This leaves the scoping of private files up to the user. In our example above, we had a user upload an avatar image and then displayed it publicly on the user index page. This is great for a public-facing function, but you may have the need for a user to store files and have them non-accessible by other users. If this is the case, you'll want to ensure that you only expose the url_for on each file to the user who is associated with it. Devise has built-in methods that help with this.

S3 could also be used to host files publicly. Due to its incredibly inexpensive access calls, many applications use it to host web assets. You can do this by opening up permissions on the bucket that stores the files so that it can be reached directly via its URL. This approach, however, leaves your S3 bucket open to the entire internet. It would be even wiser to restrict it to your application and have the application load the images on the client's behalf, much like we're doing with our user avatars.

Hosting for higher traffic levels

While you can technically use S3 to host any file, it's not a great choice to host web assets. Unless you have some serious duplication logic, the files hosted on S3 are only in the region you initially selected. Files hosted in the us-east-2 region might load relatively quickly for someone in, for example, Virginia. When the client is on the other side of the world, however, load times quickly become an issue. This is manageable for some kinds of files, such as the ones used for utility. Things like background images and icons can quickly degrade your site's user experience.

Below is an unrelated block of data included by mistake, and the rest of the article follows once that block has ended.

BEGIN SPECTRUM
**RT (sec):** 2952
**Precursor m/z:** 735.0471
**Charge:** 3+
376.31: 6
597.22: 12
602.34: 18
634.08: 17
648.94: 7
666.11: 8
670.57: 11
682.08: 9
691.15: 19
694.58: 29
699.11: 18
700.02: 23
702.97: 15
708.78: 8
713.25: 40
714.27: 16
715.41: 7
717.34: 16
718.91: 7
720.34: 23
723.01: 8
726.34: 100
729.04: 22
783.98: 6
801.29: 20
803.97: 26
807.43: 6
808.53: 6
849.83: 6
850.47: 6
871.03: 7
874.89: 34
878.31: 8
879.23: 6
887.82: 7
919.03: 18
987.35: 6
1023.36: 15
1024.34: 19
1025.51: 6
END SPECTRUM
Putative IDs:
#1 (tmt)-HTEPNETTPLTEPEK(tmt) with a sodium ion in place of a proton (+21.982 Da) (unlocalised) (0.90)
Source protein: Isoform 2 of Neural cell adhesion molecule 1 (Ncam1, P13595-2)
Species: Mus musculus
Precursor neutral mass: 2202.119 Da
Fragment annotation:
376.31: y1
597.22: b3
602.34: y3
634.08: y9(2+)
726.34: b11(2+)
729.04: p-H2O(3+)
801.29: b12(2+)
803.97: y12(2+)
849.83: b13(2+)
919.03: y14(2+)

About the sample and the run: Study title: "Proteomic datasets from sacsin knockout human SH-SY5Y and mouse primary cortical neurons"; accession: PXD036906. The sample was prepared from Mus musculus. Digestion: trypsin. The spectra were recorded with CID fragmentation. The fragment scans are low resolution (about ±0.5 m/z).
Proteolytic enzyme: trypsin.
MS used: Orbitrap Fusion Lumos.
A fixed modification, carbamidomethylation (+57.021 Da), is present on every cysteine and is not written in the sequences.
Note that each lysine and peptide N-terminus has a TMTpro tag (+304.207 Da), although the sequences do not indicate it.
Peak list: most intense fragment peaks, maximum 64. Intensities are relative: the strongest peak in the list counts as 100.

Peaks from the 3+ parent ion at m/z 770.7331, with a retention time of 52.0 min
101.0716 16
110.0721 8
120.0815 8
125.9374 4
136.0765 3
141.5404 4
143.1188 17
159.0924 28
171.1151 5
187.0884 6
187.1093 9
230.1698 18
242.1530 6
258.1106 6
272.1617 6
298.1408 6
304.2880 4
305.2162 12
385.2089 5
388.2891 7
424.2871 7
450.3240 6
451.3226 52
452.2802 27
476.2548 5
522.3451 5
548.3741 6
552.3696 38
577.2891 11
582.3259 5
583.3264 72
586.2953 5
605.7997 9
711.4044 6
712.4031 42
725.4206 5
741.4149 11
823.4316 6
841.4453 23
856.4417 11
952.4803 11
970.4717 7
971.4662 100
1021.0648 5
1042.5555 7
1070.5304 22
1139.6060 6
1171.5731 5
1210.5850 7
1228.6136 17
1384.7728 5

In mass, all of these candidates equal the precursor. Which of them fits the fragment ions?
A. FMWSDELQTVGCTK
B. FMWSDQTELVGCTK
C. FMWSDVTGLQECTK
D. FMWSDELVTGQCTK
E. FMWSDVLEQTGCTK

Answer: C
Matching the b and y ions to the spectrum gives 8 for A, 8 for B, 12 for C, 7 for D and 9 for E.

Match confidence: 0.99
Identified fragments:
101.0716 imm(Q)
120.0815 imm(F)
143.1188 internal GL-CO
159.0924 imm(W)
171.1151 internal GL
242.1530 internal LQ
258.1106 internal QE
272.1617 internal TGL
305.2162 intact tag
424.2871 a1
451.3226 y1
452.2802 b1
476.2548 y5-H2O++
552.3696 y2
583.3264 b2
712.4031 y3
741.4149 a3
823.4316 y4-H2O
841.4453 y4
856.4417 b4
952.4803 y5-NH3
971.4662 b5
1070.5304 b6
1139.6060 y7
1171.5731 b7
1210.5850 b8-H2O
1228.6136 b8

The most common method of delivering web assets is directly from the server. Assets loaded from S3 can take around twice as long to load, depending on the distance to the availability zone. S3 is designed mostly for storage, so it's incredibly common to use a content delivery network (CDN) to deliver files that need to be retrieved constantly. CDNs deliver content with low latency and high transfer speeds, which means your users get your site faster. Beyond that, they can provide extra security and DOS protection, resulting in uptime improvements and even cost reductions should your site become a target.

CloudFront is another AWS offering designed specifically for this purpose. It's intimately integrated with AWS, so it's remarkably trivial to set it up with our S3 bucket. With this configuration, web assets are stored in S3 and delivered by CloudFront to your application.

Simply go into the AWS console and search for "CloudFront". Create a new distribution with the delivery method set to "Web". Rails can be set to serve static assets (precompiled) from CloudFront and S3 by adding the following line to config/environments/production.rb: config.action_controller.asset_host = "<YOUR DISTRIBUTION SUBDOMAIN>"

S3 is a powerful tool for hosting and retrieving files, including static assets, public files, or individual users’ private files.